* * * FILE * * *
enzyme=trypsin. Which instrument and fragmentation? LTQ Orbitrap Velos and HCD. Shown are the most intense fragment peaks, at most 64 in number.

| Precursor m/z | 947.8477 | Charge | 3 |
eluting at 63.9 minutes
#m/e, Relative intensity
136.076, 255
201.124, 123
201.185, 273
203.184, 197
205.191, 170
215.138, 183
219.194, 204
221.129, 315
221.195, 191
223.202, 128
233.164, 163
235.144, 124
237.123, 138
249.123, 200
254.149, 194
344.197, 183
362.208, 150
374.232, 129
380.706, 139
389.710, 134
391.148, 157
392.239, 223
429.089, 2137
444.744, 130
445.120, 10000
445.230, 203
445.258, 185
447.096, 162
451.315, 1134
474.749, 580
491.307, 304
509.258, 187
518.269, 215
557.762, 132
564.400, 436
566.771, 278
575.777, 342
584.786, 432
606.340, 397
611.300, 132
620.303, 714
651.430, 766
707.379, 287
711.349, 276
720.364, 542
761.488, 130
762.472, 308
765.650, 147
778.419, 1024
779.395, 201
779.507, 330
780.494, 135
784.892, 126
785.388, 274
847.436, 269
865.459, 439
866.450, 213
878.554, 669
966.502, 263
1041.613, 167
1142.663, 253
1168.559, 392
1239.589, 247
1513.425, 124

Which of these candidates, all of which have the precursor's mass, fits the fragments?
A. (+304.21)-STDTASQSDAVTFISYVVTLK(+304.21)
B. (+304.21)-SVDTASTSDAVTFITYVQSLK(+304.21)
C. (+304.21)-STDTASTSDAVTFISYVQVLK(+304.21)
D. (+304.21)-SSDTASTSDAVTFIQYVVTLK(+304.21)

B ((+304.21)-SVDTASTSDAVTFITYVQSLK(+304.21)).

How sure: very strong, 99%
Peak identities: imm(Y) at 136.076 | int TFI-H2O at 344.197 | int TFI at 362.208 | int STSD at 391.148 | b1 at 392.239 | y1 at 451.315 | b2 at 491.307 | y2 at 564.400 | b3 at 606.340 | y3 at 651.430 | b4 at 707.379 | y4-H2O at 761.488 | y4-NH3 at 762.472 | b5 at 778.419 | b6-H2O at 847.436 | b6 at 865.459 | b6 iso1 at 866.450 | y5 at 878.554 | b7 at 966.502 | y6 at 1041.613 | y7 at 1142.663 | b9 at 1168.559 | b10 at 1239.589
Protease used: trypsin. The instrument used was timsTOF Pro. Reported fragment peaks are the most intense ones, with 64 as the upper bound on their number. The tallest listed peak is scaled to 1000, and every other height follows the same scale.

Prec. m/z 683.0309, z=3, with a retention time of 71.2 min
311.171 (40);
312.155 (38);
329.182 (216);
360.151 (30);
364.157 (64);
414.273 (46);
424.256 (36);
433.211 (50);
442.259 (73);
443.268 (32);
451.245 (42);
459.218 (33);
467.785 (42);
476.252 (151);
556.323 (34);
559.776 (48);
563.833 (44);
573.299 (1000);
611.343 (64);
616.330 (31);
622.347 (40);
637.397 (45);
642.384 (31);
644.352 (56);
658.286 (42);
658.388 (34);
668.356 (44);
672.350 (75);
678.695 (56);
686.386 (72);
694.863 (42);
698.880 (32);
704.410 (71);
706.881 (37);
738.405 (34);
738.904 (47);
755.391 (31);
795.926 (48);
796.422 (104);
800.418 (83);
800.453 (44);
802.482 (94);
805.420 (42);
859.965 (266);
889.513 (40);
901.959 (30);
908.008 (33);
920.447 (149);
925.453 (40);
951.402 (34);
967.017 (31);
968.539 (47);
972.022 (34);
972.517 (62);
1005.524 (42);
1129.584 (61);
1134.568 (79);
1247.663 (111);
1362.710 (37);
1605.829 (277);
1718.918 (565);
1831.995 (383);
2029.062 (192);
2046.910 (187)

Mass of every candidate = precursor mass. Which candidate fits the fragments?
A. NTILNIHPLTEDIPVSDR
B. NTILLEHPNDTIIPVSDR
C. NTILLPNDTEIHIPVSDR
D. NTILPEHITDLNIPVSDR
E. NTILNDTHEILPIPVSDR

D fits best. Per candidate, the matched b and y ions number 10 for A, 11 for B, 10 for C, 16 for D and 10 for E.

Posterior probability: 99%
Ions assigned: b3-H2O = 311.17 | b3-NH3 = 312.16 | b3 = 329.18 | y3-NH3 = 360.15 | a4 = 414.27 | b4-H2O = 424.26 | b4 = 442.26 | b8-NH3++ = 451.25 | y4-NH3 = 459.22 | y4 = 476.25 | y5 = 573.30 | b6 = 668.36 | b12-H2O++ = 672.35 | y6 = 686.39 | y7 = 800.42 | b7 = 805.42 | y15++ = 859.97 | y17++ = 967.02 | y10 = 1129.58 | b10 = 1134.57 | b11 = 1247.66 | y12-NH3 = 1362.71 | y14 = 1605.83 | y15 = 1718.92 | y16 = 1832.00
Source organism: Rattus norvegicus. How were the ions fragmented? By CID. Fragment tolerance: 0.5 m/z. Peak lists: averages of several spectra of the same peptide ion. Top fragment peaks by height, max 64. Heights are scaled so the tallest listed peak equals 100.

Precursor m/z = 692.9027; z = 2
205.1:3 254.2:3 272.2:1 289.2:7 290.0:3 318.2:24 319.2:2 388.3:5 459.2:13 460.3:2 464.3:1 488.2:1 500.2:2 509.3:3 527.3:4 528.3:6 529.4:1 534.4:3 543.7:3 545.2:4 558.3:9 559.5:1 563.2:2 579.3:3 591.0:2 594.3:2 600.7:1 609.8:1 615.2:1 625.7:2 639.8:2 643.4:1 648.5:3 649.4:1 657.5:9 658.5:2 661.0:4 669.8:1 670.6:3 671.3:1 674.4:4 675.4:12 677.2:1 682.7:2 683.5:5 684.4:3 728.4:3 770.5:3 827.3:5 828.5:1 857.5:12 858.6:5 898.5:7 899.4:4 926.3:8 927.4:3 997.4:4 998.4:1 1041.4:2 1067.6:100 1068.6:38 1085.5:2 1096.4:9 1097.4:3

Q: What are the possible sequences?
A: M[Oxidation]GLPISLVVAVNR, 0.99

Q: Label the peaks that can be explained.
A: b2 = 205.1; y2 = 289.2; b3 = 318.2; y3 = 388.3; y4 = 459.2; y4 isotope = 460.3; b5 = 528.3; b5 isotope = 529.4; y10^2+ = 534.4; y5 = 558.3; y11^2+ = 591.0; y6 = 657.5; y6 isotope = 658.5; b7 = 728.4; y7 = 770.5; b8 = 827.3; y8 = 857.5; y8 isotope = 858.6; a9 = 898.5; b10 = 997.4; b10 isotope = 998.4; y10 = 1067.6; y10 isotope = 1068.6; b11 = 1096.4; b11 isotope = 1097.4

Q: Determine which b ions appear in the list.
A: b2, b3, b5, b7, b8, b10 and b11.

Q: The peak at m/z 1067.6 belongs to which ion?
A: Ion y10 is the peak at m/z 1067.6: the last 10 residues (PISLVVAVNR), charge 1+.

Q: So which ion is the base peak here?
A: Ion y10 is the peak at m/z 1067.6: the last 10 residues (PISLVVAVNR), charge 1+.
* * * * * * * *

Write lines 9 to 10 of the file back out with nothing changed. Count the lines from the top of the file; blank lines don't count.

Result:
205.191, 170
215.138, 183